Bird's Eye View By The Hawk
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T HEREBY issue a warning to all the fish in I-Poole, Dorset, area. Watch out! By the end of March, Mr. J. W. Hescroff will have retired as secretary of the Southern area of the Road Haulage Association. His avowed intention is "to catch some fish."
For nearly 25 years, Mr. Hescroff has devoted himself to the interests of hauliers in that part of the country and has had little time for himself. Now he hopes to do all the things he has always wanted to do. Another retirement-time pursuit will be yachting. He has no intention, he tells me, of deserting all his friends around Poole after he retires, and is to still live there.
A long way back, about 1932, Mr. Hescroff was a haulier. He was a founder member of the old R.H.A. southern area, and in 1936 agreed to take over the secretaryship temporarily.
Some " temporary " arrangement! He lived through the A.R.O. days, still at it, and after the war saw the R.H.A. once again come back.
WHILST, for the applicants, much may hang on the ultimate If V decisions, there are often intervals in the traffic courts when the attention of many of those present is apt to wander. Some of those appearing regularly have side issues with which to occupy themselves during the duller phases, not being content to be they who " also serve who only stand and wait." Reporters, of course, continue preparing their accounts of earlier parts of the proceedings. But others indulge in more B28 varied activity. A quick survey during one case the other day showed that amongst those whose minds were obviously not quite "with it" was one man placidly dealing with a wad of correspondence. A couple were struggling with the intricacies of crossword puzzles, a few eyes were closed but occasionally jerked open rather guiltily. One. regular witness was absentmindedly engaged in undoing and doing up his braces buttons, but fortunately remembered to complete the fastening process before the proceedings terminated.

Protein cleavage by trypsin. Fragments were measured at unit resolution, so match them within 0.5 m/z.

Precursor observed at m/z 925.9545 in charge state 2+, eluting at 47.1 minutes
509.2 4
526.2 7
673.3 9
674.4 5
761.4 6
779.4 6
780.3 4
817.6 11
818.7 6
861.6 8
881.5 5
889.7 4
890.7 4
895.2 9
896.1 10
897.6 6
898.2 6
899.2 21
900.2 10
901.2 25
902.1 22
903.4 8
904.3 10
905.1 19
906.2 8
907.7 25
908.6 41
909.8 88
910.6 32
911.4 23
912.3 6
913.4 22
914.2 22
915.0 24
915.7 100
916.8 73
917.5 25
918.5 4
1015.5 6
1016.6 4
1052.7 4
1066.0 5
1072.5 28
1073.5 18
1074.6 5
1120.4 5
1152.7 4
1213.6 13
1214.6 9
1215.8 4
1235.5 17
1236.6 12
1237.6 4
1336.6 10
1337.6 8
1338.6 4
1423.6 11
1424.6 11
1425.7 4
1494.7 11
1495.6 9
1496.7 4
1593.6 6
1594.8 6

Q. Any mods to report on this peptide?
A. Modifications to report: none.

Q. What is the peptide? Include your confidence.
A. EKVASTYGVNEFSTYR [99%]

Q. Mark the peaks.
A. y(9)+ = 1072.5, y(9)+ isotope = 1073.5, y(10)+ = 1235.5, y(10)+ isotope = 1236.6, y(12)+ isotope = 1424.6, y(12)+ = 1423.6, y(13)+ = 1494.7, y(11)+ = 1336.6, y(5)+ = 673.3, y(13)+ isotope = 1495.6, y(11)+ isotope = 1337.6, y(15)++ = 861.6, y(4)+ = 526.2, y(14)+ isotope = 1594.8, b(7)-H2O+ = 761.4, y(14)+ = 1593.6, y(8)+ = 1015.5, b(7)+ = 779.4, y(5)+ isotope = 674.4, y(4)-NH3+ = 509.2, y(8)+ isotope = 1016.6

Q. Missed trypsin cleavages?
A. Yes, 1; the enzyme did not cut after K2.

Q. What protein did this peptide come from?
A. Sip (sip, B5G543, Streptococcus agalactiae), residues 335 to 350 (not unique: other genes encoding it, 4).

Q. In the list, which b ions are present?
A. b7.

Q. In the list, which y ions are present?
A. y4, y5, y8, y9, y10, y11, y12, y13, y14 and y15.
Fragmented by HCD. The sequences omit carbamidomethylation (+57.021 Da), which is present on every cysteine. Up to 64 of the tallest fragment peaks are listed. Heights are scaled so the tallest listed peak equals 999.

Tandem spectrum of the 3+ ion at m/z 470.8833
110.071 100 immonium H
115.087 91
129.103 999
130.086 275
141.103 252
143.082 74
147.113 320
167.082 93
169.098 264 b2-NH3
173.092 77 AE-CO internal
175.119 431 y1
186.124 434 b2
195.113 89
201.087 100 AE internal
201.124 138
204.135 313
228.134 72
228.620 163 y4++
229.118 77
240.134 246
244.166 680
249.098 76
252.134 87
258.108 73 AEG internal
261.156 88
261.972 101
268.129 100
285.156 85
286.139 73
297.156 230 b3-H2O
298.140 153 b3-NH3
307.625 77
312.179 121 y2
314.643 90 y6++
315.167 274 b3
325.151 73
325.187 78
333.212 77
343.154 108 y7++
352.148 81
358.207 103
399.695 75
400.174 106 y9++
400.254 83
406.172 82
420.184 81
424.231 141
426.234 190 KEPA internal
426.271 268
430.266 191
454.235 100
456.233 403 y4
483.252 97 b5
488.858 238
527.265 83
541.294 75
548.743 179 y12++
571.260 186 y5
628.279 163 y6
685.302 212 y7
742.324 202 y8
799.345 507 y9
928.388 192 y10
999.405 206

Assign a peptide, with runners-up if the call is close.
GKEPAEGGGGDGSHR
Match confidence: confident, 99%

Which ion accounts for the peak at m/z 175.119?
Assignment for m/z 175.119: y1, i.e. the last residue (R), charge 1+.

After having carefully reviewed the changing nature of the scene, my colleague started to commit these things to paper, finishing long before the eloquent legal gentleman concerned had really reached the point of his submission.
THIS week, I have more sympathy than previously towards 1 the frequent complaints about poor rear-lighting of goods vehicles. On MI I found a low-loader unit, complete with a widish load, that sported one minute red light on the nearside of the semi-trailer, and nothing else to warn me.
TNLIKE the veteran car or railway locomotive, the early commercial vehicle claims only a negligible following d those who look back to the early days of mechanical road msport usually worshippers at the shrine of steam rather in of the internal combustion engine.
Because there are those who do elect to preserve choice 2cimens of the traction engine manufacturers' art, there are ,o specialists who carry out restorations with loving care. Wistaston, near Crewe, traction engines in all their glory, th highly polished brass and copper work, are often to be !ri at the establishment of Samuel Jackson and Sons, Ltd,, 'ere 69-year-old Mr. .Hugh H. Jackson specializes in the iabilitation of the old giants.
Most recent of the Jackson steam engine efforts was on 54-year-old four-ton Garrett tractor which has cost over ,000 to overhaul, the work lasting for almost 12 months. A -ther Garrett, this time a showman's tractor with a full-length ning, is now awaiting attention.
HE Metropolitan Police have introduced new signs to warn traffic when it is approaching the scene of a serious accident. stinguished by blue flashing lights, the signs bear the words 'olice Accident Slow.
However, they .cannot be expecting many accidents because ly eight signs will be carried by patrol cars and a further others will be held at police stations in the London area. is a comforting thought.
Are they wise though, to choose blue? I would have thought I was the more immediately recognizable danger signal.